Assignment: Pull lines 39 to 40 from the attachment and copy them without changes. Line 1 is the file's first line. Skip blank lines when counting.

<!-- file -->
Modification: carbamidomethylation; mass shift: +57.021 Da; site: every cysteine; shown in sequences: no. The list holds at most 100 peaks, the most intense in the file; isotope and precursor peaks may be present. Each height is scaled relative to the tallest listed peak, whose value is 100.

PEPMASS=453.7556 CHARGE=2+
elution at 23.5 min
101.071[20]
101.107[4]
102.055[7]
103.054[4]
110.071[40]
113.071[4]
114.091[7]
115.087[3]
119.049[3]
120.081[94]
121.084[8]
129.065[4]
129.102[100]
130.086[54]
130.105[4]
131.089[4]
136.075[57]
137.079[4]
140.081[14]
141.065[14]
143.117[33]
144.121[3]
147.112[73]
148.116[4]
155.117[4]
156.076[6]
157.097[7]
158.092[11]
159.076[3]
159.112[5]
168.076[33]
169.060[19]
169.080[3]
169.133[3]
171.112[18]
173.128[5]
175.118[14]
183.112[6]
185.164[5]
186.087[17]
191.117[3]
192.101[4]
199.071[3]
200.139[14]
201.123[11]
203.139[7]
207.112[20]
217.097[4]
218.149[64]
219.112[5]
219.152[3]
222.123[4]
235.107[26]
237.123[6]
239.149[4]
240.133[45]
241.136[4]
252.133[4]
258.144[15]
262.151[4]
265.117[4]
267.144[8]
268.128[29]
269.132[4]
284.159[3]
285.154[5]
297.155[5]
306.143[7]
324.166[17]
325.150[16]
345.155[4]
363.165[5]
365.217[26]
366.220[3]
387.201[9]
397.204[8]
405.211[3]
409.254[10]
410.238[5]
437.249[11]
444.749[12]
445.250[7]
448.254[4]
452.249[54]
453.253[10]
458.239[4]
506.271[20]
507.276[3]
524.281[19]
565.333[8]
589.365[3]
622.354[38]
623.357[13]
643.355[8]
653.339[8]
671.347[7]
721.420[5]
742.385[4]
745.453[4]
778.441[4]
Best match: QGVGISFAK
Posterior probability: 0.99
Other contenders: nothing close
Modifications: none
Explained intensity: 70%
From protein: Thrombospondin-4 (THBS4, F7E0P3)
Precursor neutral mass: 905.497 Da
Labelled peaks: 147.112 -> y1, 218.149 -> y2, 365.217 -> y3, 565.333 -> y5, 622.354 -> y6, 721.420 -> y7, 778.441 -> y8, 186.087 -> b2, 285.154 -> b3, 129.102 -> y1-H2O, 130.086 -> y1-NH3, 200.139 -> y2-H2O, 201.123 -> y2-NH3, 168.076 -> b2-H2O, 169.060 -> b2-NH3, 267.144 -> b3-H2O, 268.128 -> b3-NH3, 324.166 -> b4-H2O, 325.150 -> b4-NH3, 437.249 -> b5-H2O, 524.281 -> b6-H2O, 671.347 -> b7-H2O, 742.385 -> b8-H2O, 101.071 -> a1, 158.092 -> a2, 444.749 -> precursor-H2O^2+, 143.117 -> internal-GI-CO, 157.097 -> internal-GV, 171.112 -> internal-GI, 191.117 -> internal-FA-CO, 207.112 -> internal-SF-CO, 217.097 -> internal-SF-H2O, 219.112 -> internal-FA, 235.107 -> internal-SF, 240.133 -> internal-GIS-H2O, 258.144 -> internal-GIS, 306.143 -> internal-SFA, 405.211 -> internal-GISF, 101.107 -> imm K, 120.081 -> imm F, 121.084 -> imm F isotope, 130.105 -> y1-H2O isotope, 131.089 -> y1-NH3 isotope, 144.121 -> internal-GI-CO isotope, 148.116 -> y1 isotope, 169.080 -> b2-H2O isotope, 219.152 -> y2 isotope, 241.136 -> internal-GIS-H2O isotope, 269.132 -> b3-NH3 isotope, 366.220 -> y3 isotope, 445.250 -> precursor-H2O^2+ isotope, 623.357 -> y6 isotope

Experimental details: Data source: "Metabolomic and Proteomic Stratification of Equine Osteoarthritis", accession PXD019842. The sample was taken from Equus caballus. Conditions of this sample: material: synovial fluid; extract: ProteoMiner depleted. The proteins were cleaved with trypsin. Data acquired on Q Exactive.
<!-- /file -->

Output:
173.128[5]
175.118[14]